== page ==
Source
"Politicians advise on high gas prices." Associated Press/WTNH 1 September, 2005.

Rep. Rob Simmons (R-2)

Simmons went to Washington Friday to vote for emergency assistance for the Gulf Coast.

…Rep. Rob Simmons, R-2nd District, described on the House floor efforts in Connecticut to help Katrina's victims.

"Katrina hit the Gulf Coast, but this is not just a Gulf Coast calamity," he said. "I am proud that not only is the federal government stepping up to do more, but my home state of Connecticut is also taking action." (Lightman)

Otherwise, Simmons has mostly been talking about BRAC, instead.

Source
Lightman, David. "Congress Backs Relief Package." Hartford Courant 3 September, 2005.

Rep. Rosa DeLauro (D-3)

DeLauro also had harsh words for the administration in the wake of the crisis.

"There are serious questions regarding the administration's competence in responding to this tragedy," said Rep. Rosa L. DeLauro, D-3rd District. "In particular, the Federal Emergency Management Agency's incoherent response in the days following this disaster has been unacceptable." (Lightman)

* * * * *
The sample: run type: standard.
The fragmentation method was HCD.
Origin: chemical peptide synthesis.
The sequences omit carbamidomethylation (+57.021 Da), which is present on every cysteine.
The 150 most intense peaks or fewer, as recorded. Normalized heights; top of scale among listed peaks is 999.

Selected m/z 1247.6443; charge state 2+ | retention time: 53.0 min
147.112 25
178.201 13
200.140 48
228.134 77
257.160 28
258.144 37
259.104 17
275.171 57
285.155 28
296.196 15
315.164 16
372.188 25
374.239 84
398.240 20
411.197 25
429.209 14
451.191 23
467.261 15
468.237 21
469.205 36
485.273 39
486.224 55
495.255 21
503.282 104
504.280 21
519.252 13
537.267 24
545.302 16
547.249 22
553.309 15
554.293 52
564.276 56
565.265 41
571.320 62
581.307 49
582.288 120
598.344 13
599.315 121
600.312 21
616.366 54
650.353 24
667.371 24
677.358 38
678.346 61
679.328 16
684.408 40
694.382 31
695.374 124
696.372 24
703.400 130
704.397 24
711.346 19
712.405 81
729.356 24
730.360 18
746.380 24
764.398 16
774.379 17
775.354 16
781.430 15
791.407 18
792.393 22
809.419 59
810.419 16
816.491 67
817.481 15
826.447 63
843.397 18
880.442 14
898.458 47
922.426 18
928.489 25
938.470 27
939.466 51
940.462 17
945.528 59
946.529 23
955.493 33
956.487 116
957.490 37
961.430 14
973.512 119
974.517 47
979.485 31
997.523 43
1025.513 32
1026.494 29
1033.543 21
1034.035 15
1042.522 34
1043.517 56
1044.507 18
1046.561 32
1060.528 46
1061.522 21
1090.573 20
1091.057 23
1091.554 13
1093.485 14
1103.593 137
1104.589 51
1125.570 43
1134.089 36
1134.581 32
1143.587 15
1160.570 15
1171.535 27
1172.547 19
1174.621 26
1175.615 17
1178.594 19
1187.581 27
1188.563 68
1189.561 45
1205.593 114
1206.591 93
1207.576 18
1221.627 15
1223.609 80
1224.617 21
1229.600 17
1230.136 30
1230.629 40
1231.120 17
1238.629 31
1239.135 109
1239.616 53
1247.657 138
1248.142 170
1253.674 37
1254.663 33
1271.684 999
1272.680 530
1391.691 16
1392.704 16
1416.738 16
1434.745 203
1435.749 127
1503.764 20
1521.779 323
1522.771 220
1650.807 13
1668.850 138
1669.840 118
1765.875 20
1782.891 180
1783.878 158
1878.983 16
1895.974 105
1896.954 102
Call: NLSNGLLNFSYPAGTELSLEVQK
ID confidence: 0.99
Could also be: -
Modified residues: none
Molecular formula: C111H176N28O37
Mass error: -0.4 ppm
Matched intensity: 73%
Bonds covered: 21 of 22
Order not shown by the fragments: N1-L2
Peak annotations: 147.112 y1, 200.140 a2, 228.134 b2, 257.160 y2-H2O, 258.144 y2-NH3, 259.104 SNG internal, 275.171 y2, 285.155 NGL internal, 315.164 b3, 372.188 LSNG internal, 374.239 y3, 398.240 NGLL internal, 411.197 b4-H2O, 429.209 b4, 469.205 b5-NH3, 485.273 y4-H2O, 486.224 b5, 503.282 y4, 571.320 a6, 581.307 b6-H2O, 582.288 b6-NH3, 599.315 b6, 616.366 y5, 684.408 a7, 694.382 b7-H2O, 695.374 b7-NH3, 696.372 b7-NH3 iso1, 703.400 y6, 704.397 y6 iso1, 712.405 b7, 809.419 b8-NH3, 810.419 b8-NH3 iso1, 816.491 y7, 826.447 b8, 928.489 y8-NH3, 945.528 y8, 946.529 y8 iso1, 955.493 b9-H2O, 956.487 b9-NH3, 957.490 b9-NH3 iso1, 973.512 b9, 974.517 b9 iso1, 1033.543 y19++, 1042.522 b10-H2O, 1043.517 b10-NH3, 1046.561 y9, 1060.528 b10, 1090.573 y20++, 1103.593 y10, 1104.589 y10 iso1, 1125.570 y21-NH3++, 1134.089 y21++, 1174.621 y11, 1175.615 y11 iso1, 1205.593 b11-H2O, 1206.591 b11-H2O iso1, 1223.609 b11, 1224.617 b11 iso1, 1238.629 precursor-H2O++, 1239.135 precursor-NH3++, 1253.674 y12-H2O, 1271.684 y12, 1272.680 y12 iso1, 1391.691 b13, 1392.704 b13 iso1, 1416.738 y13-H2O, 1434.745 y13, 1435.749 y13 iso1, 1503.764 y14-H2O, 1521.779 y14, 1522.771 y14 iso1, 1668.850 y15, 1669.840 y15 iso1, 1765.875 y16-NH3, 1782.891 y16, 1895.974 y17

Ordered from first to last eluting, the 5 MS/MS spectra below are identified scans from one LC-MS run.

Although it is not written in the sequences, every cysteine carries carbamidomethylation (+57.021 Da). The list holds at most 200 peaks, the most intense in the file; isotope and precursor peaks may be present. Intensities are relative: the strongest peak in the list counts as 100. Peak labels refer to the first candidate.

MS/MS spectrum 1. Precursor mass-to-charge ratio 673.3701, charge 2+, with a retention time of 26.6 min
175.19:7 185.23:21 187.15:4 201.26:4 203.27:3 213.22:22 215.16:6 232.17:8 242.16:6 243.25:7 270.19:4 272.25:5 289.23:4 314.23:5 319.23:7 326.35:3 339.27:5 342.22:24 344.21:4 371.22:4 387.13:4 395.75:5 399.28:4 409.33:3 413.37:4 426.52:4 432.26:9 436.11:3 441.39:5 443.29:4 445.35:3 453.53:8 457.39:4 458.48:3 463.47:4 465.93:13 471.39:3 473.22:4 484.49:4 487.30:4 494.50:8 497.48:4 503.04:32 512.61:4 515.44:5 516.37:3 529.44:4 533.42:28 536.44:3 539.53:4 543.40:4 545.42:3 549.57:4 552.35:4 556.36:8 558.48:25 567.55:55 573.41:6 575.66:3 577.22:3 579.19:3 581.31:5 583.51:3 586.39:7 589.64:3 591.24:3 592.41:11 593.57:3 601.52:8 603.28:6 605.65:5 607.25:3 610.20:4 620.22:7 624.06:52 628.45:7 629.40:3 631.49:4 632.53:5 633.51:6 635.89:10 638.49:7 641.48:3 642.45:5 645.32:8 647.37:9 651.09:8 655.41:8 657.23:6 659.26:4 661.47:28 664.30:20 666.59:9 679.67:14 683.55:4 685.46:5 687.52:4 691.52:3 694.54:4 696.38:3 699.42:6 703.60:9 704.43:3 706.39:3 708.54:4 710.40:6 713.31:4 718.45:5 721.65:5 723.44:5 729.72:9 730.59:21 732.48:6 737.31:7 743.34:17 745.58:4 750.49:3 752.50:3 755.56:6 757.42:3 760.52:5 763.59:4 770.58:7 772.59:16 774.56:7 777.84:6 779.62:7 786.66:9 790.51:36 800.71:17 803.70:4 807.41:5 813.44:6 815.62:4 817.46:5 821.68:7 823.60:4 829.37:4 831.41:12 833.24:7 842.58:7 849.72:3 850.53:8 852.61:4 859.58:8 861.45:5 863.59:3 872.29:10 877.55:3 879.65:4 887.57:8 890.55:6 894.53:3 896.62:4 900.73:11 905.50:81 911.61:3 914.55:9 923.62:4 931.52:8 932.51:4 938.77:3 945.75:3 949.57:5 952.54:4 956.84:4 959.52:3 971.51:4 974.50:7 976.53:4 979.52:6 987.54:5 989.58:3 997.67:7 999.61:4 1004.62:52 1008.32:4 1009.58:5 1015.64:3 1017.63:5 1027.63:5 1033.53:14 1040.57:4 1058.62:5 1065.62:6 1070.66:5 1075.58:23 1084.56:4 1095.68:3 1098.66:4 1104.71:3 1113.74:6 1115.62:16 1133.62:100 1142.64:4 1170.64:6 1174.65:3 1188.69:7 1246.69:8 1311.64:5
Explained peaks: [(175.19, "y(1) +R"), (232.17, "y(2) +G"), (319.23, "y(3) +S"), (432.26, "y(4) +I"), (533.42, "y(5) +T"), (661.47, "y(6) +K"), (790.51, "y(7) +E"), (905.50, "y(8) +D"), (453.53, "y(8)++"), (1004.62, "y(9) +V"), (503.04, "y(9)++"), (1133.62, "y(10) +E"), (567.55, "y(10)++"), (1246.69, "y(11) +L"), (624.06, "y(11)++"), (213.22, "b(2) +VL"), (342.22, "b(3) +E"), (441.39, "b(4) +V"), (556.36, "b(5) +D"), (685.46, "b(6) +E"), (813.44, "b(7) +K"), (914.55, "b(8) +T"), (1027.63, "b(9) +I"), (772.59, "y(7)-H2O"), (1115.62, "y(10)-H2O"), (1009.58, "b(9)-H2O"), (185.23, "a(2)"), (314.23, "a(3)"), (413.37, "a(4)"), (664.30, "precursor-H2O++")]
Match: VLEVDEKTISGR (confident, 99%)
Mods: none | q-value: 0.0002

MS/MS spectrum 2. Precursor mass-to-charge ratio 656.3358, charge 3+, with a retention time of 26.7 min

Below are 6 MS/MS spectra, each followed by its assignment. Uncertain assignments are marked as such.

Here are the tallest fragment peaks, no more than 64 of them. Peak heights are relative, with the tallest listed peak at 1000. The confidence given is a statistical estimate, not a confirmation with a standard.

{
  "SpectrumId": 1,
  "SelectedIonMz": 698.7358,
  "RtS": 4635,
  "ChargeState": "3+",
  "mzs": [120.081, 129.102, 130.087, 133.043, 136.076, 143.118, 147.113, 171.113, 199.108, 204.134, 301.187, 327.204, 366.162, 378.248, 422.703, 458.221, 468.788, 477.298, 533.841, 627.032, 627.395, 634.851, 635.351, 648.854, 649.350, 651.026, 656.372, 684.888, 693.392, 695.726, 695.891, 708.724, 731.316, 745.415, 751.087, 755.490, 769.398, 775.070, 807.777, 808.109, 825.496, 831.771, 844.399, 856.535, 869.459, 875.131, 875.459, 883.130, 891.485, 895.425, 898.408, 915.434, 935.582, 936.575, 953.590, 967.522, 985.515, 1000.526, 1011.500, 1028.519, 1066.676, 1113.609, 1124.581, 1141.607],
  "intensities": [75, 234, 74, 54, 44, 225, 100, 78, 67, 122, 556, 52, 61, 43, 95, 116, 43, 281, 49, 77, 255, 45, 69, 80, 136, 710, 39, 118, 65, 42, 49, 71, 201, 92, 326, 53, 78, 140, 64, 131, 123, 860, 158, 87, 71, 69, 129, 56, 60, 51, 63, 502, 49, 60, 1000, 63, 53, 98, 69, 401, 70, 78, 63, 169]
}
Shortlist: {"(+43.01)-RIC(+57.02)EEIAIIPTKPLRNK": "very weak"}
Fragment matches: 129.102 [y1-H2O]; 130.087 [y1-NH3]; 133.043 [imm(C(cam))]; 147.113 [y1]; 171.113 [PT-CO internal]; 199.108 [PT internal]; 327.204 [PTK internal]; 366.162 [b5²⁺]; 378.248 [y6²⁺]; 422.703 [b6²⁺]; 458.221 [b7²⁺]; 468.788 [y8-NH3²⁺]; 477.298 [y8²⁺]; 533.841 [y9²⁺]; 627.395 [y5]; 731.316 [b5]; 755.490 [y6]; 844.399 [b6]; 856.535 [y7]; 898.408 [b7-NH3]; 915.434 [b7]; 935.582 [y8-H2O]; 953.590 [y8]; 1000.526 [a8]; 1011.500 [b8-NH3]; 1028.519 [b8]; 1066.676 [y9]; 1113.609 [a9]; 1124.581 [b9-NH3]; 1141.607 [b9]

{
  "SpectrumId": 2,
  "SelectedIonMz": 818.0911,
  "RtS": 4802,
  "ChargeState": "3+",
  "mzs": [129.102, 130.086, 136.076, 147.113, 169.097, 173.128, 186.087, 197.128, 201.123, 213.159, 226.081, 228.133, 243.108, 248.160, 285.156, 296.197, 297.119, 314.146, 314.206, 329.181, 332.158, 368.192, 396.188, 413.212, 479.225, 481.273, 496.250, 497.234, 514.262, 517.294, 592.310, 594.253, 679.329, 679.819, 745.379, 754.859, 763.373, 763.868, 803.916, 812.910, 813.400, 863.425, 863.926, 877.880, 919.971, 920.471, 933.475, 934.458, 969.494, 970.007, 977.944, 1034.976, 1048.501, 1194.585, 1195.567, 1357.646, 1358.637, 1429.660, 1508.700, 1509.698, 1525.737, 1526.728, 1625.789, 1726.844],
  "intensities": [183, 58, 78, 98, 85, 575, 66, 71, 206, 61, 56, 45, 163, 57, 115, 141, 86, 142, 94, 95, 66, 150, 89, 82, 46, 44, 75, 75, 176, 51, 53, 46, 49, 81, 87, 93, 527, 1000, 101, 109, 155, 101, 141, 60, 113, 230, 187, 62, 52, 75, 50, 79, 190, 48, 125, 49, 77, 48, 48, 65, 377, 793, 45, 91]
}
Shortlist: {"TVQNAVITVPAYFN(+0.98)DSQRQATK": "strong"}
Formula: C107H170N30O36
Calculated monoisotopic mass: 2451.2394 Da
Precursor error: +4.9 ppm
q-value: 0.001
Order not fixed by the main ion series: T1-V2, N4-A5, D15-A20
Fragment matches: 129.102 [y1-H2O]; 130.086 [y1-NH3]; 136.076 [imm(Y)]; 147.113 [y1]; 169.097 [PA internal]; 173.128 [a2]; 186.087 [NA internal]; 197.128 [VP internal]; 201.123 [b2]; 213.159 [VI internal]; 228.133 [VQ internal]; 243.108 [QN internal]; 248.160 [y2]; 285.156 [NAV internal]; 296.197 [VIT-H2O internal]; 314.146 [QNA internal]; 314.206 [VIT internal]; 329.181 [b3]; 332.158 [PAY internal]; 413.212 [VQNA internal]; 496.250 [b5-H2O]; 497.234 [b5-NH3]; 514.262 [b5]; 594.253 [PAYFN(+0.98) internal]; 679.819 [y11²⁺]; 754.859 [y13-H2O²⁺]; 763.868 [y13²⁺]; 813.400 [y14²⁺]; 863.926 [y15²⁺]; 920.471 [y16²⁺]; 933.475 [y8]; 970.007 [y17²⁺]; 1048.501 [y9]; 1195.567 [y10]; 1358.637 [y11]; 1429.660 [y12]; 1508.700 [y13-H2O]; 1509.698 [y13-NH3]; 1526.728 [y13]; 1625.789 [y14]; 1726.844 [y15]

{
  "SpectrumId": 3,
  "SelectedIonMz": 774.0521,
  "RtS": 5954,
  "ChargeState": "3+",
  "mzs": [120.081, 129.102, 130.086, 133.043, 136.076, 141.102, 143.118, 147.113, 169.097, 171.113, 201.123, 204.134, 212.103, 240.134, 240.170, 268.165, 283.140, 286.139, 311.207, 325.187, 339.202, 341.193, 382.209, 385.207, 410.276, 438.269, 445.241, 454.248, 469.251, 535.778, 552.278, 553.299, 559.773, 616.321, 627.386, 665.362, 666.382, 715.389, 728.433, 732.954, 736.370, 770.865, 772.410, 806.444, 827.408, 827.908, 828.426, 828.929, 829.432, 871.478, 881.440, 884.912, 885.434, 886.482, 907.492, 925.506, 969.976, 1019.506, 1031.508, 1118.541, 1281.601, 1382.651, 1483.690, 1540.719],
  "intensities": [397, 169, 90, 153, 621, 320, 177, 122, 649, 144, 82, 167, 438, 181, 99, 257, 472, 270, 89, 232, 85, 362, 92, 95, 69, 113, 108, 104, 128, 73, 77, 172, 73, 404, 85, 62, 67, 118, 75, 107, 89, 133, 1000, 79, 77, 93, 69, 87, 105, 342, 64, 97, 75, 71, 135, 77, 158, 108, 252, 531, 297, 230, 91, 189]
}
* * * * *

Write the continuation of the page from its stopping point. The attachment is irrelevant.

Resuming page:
She will also join John Larson in introducing anti-price gouging legislation.

Source
Lightman, David. "Congress Backs Relief Package." Hartford Courant 3 September, 2005.

Rep. Chris Shays (R-4)

Shays had very harsh words for the federal government, and vowed to investigate:

"The bottom line is the whole thing is pretty shocking," said Shays, chairman of the House Subcommittee on National Security, Emerging Threats and International Relations.

Shays, who traveled to Washington Friday to vote on the $10.5 billion emergency relief package, said he plans to hold hearings on the government's stalled relief effort once the immediate crisis in New Orleans and elsewhere on the Gulf Coast stabilizes. "This is Third World stuff, and you'd like to think that we'd get right on it."

"This is a bit unsettling, frankly," Shays said, adding that years of preparation for another terrorist attack after Sept. 11, 2001, should have paid off after a natural disaster. "In the process of preparing for man-made catastrophe, we also knew that Mother Nature could do the same stuff."

The government should have had a plan ready to execute immediately if the New Orleans levees failed, Shays said. "I don't know if that plan existed, candidly," he said. "I thought it did, but based on the outcome, it makes you wonder." (Dalena)

Shays has so far been the most vocal critic of the administration in our Congressional delegation.

Source
Dalena, Doug. "Shays, Lieberman vow probe into feds' response." Stamford Advocate 4 September, 2005.